So proclaimed statistician George Box 30 years ago, and he was right. But what choice did we have? Only models, from cosmological equations to theories of human behavior, seemed to be able to consistently, if imperfectly, explain the world around us. Until now. Today companies like Google, which have grown up in an era of massively abundant data, don’t have to settle for wrong models. Indeed, they don’t have to settle for models at all.

Sixty years ago, digital computers made information readable. Twenty years ago, the Internet made it reachable. Ten years ago, the first search engine crawlers made it a single database. Now Google and like-minded companies are sifting through the most measured age in history, treating this massive corpus as a laboratory of the human condition. They are the children of the Petabyte Age.

The Petabyte Age is different because more is different. Kilobytes were stored on floppy disks. Megabytes were stored on hard disks. Terabytes were stored in disk arrays. Petabytes are stored in the cloud. As we moved along that progression, we went from the folder analogy to the file cabinet analogy to the library analogy to — well, at petabytes we ran out of organizational analogies.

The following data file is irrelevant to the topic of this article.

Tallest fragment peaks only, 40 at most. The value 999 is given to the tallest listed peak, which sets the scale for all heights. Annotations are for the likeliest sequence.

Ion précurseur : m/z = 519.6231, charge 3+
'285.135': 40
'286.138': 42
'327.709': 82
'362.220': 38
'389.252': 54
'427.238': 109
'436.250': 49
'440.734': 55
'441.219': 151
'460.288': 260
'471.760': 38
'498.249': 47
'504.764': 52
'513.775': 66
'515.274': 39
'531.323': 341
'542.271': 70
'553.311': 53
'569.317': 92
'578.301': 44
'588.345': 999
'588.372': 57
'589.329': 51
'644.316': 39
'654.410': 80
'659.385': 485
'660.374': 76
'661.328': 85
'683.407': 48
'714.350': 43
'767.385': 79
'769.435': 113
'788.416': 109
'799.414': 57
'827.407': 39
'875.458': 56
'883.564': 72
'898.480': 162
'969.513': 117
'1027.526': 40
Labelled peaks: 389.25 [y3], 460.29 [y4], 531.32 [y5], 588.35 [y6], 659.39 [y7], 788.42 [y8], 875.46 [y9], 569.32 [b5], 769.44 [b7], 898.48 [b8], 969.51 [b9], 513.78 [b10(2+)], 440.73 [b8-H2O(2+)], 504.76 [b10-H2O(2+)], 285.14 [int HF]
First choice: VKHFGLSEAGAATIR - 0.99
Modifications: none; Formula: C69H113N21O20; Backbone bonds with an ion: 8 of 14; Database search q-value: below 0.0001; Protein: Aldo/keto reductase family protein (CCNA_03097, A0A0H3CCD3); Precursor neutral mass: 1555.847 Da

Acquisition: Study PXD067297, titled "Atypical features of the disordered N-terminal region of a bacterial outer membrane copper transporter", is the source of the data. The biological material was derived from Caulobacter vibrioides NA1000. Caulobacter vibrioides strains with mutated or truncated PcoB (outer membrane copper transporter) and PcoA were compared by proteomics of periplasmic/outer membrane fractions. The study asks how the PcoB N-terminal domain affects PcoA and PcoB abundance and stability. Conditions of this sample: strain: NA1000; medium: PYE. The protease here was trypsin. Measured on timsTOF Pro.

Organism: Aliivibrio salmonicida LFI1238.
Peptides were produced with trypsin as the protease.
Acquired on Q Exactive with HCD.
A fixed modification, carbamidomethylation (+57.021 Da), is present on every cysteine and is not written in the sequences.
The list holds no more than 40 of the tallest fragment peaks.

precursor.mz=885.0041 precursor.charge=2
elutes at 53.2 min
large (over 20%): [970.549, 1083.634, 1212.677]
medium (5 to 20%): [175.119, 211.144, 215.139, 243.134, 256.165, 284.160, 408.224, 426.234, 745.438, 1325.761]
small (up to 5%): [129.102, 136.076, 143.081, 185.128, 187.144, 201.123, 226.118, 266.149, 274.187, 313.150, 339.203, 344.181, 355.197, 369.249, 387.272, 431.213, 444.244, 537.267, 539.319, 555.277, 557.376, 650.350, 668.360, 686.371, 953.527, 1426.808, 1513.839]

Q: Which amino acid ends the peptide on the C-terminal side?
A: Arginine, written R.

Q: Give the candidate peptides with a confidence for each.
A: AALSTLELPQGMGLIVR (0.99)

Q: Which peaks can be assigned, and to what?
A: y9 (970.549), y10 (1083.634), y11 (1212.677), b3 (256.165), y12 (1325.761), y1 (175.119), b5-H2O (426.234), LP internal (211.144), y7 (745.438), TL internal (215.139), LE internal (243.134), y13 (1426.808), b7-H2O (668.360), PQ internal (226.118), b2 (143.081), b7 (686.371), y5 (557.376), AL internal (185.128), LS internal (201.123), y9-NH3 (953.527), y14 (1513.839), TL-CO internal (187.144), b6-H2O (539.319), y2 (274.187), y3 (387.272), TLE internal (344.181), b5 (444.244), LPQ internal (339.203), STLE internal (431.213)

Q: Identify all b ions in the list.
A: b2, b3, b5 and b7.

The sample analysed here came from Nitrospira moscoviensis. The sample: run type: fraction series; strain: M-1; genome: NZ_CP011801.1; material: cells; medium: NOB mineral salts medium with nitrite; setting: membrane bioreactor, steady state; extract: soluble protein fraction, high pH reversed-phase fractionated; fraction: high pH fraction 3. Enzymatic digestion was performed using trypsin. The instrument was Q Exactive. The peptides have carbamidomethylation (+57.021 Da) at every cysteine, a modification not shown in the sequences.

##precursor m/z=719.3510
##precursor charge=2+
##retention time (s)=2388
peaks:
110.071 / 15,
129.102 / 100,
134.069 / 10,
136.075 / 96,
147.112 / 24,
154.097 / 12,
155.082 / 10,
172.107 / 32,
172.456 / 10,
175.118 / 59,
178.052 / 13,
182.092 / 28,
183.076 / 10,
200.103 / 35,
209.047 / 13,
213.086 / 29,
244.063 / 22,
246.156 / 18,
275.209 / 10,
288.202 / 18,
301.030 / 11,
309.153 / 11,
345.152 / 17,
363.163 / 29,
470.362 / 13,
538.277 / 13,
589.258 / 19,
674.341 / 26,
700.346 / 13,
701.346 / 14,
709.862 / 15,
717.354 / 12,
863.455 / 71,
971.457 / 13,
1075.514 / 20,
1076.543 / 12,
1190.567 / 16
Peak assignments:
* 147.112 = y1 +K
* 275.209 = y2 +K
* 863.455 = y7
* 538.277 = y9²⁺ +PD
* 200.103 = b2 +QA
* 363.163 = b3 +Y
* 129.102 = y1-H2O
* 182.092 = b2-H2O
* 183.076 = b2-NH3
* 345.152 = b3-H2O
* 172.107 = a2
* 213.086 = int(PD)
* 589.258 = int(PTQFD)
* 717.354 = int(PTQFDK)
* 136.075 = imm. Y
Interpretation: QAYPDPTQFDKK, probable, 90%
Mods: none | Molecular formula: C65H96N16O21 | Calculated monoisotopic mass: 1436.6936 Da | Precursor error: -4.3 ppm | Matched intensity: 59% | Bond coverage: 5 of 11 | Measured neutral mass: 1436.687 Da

At the petabyte scale, information is not a matter of simple three- and four-dimensional taxonomy and order but of dimensionally agnostic statistics. It calls for an entirely different approach, one that requires us to lose the tether of data as something that can be visualized in its totality. It forces us to view data mathematically first and establish a context for it later. For instance, Google conquered the advertising world with nothing more than applied mathematics. It didn’t pretend to know anything about the culture and conventions of advertising — it just assumed that better data, with better analytical tools, would win the day. And Google was right.

Posted in Current Events, Internet, Philosophy & Religion & Spirituality | Tagged: , , , | Leave a Comment »

Neopaganism growing quickly

Posted by invizweb on July 1, 2008

Electa Draper reported for the Denver Post:

Give them that old-time religion — ancient religion — and then watch an exploding population of modern pagans give it contemporary twists.

Their numbers roughly double about every 18 months in the United States, Canada and Europe, according to the Ontario Consultants on Religious Tolerance.

Neopaganism, whether a careful reconstruction of ancient practice or a completely modern interpretation of ancient lore, is now among the country’s fastest-growing religions.

People, especially teens, are rejecting what they see as the “autocracy, paternalism, sexism, homophobia and insensitivity to the environment” of some more traditional religions, the Canadian group concludes.